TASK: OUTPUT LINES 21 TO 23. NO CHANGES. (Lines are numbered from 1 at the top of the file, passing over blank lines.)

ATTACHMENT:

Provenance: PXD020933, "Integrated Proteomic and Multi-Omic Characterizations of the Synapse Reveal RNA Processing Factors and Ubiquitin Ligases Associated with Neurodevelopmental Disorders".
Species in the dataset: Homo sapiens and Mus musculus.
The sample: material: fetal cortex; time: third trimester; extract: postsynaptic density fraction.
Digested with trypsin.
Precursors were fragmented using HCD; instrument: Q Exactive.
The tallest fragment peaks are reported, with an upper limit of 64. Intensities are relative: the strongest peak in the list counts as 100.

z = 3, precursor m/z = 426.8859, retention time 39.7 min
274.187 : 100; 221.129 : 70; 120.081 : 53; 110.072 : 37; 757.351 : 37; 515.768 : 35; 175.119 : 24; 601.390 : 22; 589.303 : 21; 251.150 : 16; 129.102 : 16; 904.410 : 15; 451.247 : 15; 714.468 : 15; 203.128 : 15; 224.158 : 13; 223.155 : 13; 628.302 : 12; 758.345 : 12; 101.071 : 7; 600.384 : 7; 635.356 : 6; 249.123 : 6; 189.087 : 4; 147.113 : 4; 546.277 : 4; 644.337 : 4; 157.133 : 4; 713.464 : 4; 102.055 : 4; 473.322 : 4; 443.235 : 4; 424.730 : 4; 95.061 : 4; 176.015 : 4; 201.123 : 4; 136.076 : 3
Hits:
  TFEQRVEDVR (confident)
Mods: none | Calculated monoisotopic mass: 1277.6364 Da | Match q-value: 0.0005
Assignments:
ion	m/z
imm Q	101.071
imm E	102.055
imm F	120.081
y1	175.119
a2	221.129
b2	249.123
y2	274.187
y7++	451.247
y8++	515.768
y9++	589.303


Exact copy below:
y7++	451.247
y8++	515.768
y9++	589.303